The relationship between weight and smoking cessation is complex. While overweight or obese smokers may be motivated to quit because of the added health risks, concerns about even more weight gain may be a deterrent. Based on NPHS data, overweight or obese daily smokers were no more likely to quit than were those whose weight was in the normal range.
Heavy drinking reduced the likelihood of smoking cessation for women, but was not significant for men.
Psychological distress is measured in terms of the frequency with which an individual feels sad, nervous, restless, hopeless, worthless or that everything is an effort. Emotional support consists of having someone to talk to about private feelings, to count on in a crisis, to give advice about important personal decisions, and to provide love and care. For male smokers, moderate or high psychological distress and low emotional support reduced the odds that they would quit. Neither psychological distress nor emotional support was associated with women’s likelihood of quitting.More important for female smokers was the number of stressors they faced in their day-to-day lives: trying to take on too much at once, feeling that others expect too much, or problems with a partner or children, for example. Women who reported six or more stressors were less likely to quit smoking than were those who reported no stressors or just one. Chronic stress was not associated with quitting for men.
Several other factors were significantly related to smoking cessation, but those that seemed to make a difference for one sex were often not important for the other.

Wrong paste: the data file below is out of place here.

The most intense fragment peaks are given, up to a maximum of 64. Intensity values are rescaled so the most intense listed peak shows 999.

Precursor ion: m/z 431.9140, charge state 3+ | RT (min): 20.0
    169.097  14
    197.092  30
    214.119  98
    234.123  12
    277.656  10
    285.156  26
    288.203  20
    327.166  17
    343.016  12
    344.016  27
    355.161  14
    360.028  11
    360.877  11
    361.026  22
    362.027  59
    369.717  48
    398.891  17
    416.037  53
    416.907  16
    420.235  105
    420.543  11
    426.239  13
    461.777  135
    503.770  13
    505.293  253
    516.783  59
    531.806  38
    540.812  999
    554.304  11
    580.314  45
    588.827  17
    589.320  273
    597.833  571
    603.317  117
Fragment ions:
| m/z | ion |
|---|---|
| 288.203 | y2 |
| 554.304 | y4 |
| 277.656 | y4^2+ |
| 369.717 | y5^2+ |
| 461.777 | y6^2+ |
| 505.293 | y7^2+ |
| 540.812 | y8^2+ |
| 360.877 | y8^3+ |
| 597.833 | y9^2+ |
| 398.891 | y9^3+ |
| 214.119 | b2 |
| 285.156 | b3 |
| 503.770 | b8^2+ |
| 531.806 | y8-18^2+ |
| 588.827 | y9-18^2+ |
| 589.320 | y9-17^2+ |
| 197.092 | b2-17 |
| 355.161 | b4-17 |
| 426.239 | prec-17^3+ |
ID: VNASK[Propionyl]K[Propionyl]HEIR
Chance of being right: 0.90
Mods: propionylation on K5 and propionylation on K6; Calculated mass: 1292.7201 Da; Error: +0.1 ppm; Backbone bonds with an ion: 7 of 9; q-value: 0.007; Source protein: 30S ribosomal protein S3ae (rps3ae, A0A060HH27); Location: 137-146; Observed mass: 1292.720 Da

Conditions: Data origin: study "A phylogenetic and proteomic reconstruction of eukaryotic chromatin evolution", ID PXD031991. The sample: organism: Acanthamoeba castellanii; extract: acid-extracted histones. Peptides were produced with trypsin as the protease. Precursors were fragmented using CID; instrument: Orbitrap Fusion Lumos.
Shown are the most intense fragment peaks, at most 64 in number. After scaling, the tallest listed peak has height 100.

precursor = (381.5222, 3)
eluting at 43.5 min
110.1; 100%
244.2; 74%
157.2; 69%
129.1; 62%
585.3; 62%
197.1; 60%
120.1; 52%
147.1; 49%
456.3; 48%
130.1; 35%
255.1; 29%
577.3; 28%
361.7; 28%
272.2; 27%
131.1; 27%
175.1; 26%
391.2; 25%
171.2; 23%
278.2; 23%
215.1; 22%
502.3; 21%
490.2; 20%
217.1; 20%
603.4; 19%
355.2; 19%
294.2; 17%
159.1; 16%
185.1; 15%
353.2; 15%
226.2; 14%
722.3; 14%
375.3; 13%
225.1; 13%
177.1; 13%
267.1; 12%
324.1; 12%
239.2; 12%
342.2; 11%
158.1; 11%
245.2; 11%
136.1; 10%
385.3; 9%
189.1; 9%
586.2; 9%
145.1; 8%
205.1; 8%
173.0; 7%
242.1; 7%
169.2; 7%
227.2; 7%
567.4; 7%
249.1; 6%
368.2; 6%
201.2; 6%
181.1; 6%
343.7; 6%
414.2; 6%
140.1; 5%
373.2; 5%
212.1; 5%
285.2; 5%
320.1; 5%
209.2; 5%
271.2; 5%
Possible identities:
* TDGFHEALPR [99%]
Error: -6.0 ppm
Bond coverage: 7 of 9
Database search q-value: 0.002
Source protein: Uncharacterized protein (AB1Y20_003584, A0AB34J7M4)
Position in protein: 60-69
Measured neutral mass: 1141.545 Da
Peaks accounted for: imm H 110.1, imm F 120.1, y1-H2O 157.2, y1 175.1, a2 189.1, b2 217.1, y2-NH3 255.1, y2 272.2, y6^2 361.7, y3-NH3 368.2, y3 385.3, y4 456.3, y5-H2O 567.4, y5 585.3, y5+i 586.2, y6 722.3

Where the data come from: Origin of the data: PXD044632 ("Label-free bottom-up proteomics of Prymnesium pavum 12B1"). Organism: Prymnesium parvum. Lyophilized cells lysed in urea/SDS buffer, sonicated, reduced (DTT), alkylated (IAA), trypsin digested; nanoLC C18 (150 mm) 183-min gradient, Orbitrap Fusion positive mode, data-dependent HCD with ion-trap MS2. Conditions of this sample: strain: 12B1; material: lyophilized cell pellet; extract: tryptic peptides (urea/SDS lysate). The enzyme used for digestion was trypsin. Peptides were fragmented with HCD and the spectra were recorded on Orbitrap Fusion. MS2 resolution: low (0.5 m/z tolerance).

For instance, female smokers aged 18 to 29 had high odds of quitting compared with those aged 30 to 64. When it comes to smoking cessation, younger women’s advantage over middle-aged women could be related to plans to become pregnant or to actually have done so.5, 17 Among men, age was not associated with quitting.
Male smokers in homes with young children were more likely to quit than those in households without young children. For female smokers, the presence of young children in the household was not associated with smoking cessation, although it is possible that many women with young children had quit while they were pregnant.17
Higher levels of education and household income were associated with quitting among both men and women.
Not every smoker who quits, does so for good. Several attempts may be needed before success. Moreover, certain circumstances may be conducive to starting again, even for people who thought that they had finally stopped smoking.
In the NPHS, it was possible to identify “former daily smokers”—people who were non-smokers, but reported that they had been daily smokers in the past. When they were re-interviewed two years later, some of them had resumed daily smoking. They were defined as relapsers. Over the eight years from 1994/95 to 2002/03, the two-year relapse rate was stable at about 4%.
Relapsing was strongly associated with the length of time an individual had quit. Approximately one in five men and women who had quit smoking for two years or less had started again within the next two years. By contrast, approximately 5% of former daily smokers who had quit for three to five years had resumed smoking, and among those who had quit for more than five years, the figure was only 1%.
Although a high level of addiction reduces the odds of smoking cessation, its relationship with relapsing is less clear.7 Women who had been moderate or heavy daily smokers were more likely to relapse, compared with women who had smoked fewer than 10 cigarettes a day. For men, such a relationship was evident for moderate, but not heavy, smokers. The age at which an individual had started smoking was not associated with a relapse for either sex.